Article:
Lakers Trip Over Feet in Texas Two-Step : Pro basketball: Drexler keys third-quarter run as Rockets roll, 112-99.

TIMES STAFF WRITER

They came, they saw, they saw some more.

The Lakers' two-game Texas swing ended Wednesday night much the way it started, with a show by the home team at their expense. This time, a night after getting routed at San Antonio, they at least lasted until late in the third quarter before being brushed aside, 112-99, by Clyde Drexler and the Houston Rockets before 16,285 at the Summit.

The day began with Vlade Divac limping, but that only meant he beat teammates to the punch by several hours. His, at least, was of the medical variety, having heard a pop in the right knee during the third quarter of the 28-point debacle against the Spurs and then waking to pain Wednesday morning.

He said the joint bothers him a lot. The Lakers may send their starting center to team physician, Steve Lombardo, today in Los Angeles, but early indications are that the injury is not serious. Divac was even cleared by Rocket doctors to play more than the 22 minutes, but he was obviously limping, so Coach Del Harris held him out.

"A lot of pain," Divac said. "I thought it was nothing. But I woke up this morning and it hurt. Every time when I bend my right knee, I feel it for a second, a pain."

The Lakers know the feeling. Most every time they bend their necks to look at the scoreboard, they feel a pain. For more than a second.

In breaking a five-game losing streak to the Lakers, the Rockets turned a 68-61 lead midway through the third quarter into a blowout by finishing the period with a 17-6 run. Drexler accounted for 13 of those Houston points.

The Lakers' third look at Drexler the Rocket should have been familiar, if not more. Heput up nice numbers against them last season--41 points and 14 rebounds in two outings--then hit them for 34 points and 10 boards in the first meeting of 1995-96.

Drexler scored 19 points in that third quarter. The Lakers had 14.

"He's playing like a young kid," Houston Coach Rudy Tomjanovich said. "He's really getting the most out of his game."

Added Harris: "I think he was the oldest player on the court most of the time . . . and he played with the most energy of any player on a consistent basis."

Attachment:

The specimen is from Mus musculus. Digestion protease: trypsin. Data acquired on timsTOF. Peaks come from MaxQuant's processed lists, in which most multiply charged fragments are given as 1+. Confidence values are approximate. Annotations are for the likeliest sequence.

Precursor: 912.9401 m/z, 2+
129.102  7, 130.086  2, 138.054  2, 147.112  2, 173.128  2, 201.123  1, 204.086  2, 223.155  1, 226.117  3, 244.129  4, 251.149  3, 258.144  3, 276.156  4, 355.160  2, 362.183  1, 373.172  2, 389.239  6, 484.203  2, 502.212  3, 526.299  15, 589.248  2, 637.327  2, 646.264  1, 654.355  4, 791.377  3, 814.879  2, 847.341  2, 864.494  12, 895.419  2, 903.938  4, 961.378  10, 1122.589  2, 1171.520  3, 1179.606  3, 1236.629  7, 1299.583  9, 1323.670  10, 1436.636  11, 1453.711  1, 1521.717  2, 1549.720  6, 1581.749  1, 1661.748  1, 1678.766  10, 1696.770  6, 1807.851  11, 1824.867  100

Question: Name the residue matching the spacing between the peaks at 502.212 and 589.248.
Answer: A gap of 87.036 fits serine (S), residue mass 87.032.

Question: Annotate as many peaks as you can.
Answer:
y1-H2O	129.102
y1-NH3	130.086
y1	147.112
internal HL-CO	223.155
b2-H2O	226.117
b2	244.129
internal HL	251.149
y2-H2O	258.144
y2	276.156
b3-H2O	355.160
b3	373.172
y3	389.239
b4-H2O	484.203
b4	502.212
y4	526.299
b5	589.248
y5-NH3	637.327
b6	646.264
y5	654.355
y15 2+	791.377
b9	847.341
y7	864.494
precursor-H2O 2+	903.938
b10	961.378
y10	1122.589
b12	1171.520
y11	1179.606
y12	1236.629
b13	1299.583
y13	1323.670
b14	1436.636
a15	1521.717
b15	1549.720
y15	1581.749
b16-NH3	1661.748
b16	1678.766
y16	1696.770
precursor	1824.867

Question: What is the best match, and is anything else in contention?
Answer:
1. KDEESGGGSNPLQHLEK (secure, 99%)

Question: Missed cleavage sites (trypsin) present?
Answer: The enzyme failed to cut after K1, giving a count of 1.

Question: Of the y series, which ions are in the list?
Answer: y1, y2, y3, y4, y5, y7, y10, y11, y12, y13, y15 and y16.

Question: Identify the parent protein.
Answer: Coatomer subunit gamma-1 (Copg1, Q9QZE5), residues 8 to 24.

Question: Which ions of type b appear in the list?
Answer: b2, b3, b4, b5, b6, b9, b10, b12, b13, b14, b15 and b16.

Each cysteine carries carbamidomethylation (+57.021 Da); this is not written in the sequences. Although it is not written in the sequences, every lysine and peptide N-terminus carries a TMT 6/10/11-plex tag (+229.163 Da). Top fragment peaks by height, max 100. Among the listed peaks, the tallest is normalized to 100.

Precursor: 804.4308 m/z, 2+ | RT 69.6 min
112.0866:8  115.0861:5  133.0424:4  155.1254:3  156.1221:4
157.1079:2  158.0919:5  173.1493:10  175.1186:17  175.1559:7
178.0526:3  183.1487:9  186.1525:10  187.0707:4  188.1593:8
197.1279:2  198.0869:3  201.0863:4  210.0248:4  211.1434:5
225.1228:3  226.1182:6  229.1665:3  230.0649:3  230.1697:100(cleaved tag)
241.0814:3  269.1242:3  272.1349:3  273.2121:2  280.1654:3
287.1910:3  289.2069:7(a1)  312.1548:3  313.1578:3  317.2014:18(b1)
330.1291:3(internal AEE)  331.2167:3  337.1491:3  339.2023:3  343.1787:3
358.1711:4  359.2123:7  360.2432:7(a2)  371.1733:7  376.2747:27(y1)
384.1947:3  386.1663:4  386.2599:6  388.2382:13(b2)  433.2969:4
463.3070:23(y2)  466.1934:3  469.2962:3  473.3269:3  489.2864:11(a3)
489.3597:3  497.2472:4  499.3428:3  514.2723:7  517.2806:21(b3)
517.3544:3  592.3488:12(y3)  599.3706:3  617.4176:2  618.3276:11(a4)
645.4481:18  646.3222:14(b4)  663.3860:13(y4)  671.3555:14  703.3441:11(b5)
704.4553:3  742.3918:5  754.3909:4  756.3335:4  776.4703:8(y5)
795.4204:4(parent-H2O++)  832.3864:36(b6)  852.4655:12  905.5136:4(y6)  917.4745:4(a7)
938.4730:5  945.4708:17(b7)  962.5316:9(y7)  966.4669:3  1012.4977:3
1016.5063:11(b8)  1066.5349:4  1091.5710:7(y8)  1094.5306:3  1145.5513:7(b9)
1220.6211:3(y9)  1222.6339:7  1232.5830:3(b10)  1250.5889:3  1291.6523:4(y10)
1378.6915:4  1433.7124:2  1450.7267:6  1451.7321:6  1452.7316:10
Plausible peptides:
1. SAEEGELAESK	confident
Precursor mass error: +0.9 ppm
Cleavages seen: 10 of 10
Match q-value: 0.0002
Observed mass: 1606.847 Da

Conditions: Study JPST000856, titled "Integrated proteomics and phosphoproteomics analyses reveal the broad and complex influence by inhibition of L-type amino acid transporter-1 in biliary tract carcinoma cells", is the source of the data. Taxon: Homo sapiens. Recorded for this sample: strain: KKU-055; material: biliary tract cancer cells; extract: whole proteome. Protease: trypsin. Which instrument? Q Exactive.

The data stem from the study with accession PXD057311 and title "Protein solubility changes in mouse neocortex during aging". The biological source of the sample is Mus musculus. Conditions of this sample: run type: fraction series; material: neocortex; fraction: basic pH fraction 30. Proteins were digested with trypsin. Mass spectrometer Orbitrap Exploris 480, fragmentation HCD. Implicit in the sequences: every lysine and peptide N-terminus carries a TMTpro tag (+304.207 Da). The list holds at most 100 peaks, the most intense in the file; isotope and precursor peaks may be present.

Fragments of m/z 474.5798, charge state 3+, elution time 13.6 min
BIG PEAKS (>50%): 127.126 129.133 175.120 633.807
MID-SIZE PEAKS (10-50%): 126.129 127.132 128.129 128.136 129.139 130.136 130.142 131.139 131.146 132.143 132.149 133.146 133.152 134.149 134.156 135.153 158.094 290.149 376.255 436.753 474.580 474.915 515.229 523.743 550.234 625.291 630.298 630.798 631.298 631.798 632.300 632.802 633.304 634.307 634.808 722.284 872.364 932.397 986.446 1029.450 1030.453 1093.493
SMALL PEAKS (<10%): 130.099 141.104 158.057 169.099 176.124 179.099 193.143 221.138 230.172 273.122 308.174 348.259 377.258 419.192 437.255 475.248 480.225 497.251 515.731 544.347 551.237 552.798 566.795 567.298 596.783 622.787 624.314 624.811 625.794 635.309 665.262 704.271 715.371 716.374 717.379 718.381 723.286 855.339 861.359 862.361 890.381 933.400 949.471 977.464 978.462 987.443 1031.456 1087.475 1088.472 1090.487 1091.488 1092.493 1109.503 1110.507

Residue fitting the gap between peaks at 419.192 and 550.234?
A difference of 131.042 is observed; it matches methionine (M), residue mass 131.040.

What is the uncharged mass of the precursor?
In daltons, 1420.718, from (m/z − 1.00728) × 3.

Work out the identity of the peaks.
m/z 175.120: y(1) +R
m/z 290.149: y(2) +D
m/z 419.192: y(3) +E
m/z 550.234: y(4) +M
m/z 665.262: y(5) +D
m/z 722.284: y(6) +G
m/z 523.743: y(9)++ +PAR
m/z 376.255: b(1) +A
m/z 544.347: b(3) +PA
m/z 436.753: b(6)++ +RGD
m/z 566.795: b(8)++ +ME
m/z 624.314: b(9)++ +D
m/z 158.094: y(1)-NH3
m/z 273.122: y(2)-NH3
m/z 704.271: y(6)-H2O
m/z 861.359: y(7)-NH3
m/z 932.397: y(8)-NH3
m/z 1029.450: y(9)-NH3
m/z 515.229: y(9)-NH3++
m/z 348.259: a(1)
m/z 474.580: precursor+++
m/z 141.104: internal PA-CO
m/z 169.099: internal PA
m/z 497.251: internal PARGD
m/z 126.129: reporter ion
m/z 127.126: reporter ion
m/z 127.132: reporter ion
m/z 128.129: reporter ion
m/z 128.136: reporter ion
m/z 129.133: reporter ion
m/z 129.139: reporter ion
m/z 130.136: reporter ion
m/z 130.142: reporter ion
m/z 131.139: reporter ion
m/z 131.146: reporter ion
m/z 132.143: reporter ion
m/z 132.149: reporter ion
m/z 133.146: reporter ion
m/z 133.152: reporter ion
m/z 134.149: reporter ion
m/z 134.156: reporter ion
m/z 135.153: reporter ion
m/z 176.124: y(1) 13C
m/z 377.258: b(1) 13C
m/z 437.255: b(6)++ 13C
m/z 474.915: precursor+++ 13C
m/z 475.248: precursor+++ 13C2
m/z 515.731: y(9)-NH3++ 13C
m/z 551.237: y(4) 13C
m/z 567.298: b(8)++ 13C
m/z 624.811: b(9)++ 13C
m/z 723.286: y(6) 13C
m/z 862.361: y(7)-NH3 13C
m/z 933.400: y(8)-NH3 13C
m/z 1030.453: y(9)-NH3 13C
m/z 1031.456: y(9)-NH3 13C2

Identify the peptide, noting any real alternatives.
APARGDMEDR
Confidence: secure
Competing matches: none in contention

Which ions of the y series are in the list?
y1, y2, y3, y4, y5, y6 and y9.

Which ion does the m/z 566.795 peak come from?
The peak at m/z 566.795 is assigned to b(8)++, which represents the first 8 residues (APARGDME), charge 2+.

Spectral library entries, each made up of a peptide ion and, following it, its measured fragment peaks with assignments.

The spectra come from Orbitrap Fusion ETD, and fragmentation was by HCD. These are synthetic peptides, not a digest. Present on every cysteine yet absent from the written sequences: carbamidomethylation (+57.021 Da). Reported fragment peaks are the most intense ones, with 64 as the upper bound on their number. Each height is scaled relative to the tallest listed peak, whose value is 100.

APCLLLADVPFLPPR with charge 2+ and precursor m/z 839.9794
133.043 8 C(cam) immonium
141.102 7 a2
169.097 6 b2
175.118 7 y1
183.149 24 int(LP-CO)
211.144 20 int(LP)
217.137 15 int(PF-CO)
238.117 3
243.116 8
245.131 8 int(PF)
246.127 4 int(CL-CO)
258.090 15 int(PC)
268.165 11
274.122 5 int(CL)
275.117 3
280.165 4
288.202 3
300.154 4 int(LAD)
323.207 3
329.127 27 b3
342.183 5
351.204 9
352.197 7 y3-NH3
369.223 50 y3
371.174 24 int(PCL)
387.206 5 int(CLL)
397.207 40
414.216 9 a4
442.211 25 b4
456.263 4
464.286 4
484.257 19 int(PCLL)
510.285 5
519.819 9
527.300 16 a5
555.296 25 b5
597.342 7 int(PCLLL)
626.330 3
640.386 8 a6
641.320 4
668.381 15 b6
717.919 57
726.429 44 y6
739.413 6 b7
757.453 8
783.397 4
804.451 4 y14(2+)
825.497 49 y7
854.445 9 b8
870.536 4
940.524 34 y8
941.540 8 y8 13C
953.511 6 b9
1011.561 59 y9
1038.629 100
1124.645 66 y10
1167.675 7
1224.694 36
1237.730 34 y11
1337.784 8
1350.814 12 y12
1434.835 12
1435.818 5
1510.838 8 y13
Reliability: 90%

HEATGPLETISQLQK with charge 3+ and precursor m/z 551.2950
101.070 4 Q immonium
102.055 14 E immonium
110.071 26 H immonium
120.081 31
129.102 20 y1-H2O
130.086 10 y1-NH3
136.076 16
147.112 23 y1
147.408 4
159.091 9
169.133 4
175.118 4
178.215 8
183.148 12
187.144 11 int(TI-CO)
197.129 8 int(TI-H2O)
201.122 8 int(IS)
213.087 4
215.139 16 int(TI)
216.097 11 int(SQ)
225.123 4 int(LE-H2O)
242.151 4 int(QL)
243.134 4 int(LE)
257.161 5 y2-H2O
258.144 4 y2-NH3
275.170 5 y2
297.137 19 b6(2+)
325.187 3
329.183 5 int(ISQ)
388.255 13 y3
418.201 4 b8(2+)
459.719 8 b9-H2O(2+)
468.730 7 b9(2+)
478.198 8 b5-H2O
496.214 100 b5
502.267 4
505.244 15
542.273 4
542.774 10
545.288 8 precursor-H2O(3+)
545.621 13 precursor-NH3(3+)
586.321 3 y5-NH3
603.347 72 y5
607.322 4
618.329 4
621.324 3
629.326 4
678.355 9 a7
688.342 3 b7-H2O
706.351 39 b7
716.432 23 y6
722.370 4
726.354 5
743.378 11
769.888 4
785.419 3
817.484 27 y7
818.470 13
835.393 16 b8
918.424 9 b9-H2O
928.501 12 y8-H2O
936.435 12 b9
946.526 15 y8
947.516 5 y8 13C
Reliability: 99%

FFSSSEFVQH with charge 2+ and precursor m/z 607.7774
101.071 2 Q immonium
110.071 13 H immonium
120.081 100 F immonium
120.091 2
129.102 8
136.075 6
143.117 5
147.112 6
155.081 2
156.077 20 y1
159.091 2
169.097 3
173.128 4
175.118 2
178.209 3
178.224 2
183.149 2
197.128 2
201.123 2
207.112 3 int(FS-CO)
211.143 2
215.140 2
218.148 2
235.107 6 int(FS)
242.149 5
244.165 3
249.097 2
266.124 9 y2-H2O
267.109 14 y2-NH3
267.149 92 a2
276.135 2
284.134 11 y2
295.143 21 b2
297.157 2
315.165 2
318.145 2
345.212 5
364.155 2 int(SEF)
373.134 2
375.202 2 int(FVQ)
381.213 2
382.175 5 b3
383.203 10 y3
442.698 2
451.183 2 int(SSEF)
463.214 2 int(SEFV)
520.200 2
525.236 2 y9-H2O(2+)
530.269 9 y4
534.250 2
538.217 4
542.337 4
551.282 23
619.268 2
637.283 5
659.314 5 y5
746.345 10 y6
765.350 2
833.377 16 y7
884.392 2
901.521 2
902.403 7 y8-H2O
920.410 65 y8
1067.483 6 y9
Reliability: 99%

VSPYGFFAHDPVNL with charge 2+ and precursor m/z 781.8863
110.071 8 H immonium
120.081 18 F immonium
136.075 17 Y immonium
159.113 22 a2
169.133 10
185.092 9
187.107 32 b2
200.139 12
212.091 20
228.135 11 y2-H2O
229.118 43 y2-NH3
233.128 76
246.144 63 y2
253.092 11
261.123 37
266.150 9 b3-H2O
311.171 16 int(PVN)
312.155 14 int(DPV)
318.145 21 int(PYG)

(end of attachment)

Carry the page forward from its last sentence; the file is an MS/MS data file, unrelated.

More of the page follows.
The Lakers began the trip giving up 100.6 points a game, then got hit for 117 and 112 by the two Texas teams. That dropped them to 2-7 on the road, with more trouble ahead: home games Friday and Sunday followed by a six-game trip that includes stops at New York and Chicago.

Drexler and Hakeem Olajuwon did most of the damage. With Divac hurt and Elden Campbell in foul trouble, Olajuwon contributed 30 points and 13 rebounds in only 28 minutes.

Cedric Ceballos led the Lakers with 27 points and 17 rebounds, the latter a career high. Campbell had 13 points and 11 rebounds.

Laker Notes

The Lakers escaped without a technical foul or more serious incident, meaning they may need to go only another two games without strangling a replacement official. The regular referees, locked out since the start of the season, return Monday. "I thought our team did struggle adjusting to them," Coach Del Harris said of the temps, the source of great frustration to most Lakers. "Being a young team, perhaps we did let some of their calls maybe affect us a little more than we should, especially earlier in the season." It didn't get much better recently. Wednesday at San Antonio, referee Mike Bobiak ejected Elden Campbell with two technicals and gave one each to Eddie Jones and Nick Van Exel. That comes after Bobiak also hit Cedric Ceballos with one Nov. 21 against Portland.

There has been some fallout in Vancouver over the Lakers forgetting to play the Canadian anthem last Friday when the Grizzlies made their first visit to the Forum, but not much. One talk-show host, Dan Russell on station CFMI, began his show the next day by talking about the perceived snub, and Jay Triano, the team's color analyst, made mention during the broadcast that night. Triano captained two Canadian Olympic squads, including 1984 at the Forum. Few, if any, calls or faxes have been received by the team, but Executive Vice President Jerry West sent a letter to Arthur Griffith, the Grizzlies' CEO, repeating an earlier apology by the Lakers. Toronto comes to the Forum on Friday.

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